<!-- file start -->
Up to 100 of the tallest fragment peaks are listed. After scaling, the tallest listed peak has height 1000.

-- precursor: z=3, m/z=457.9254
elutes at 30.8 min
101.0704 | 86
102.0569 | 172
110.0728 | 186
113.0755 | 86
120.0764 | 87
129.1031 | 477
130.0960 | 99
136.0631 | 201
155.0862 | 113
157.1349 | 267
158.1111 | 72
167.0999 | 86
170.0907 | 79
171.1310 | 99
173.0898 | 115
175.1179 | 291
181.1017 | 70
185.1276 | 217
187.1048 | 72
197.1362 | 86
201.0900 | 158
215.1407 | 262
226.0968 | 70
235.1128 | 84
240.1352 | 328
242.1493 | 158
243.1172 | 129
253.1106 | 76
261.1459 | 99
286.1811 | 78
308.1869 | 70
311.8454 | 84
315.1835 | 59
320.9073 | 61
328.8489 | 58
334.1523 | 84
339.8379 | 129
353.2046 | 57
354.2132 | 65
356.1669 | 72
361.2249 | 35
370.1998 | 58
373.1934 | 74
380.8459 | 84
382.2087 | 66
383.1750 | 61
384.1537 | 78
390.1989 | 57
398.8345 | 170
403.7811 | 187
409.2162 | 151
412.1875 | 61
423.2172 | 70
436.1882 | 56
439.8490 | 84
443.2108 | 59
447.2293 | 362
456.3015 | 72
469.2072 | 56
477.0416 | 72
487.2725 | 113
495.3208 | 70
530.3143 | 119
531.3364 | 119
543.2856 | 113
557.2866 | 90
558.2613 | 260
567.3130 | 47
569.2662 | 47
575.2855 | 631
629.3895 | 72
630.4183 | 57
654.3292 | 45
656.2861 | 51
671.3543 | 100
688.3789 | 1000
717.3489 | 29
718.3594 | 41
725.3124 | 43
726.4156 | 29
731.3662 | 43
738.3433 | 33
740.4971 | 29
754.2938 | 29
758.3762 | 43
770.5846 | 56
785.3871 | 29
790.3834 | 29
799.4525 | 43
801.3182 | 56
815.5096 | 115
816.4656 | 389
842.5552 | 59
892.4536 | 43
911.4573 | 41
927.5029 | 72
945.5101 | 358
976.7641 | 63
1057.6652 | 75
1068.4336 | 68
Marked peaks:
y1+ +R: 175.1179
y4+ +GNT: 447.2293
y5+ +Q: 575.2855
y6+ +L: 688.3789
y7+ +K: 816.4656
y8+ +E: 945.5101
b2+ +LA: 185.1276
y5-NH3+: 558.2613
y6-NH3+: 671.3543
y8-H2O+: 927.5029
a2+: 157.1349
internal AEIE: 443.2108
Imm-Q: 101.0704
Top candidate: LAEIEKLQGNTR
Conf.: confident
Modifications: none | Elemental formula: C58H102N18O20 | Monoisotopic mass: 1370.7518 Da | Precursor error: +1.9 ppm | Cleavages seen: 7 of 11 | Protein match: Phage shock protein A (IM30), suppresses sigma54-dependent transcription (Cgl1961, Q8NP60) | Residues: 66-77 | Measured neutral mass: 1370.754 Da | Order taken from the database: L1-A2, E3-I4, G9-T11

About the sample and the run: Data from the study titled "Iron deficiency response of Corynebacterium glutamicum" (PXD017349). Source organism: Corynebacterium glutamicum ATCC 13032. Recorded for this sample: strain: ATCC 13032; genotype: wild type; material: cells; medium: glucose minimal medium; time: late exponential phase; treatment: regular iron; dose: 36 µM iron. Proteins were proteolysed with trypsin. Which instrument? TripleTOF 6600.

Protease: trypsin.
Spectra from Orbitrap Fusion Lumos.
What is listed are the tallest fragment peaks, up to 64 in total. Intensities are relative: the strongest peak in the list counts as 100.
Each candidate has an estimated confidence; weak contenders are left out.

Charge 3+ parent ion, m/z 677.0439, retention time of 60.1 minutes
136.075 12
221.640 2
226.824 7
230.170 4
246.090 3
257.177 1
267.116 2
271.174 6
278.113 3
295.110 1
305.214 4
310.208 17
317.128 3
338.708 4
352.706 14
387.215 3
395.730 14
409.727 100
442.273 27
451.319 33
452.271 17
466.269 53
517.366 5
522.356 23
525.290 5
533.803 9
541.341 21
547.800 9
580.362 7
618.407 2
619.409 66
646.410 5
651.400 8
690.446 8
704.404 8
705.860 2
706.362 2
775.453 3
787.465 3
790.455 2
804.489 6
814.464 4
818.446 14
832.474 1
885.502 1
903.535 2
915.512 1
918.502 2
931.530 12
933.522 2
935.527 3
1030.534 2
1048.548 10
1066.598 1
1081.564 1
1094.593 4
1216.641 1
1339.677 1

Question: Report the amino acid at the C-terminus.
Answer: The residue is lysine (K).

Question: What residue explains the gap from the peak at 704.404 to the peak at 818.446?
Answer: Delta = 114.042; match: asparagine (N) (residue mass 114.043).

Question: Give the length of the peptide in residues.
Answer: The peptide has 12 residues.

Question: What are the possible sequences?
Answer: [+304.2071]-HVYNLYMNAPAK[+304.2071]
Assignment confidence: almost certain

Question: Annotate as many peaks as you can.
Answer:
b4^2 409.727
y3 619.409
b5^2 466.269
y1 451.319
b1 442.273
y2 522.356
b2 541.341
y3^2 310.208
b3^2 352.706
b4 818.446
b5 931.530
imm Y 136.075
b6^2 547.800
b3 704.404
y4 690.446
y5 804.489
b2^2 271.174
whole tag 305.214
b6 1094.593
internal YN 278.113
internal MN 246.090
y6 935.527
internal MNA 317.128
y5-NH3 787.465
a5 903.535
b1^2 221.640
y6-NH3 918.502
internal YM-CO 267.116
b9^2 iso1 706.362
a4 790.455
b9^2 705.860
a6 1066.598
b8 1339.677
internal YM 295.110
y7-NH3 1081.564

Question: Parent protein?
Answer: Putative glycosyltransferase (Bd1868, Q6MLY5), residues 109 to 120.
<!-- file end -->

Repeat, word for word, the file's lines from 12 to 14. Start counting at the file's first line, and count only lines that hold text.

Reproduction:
155.0862 | 113
157.1349 | 267
158.1111 | 72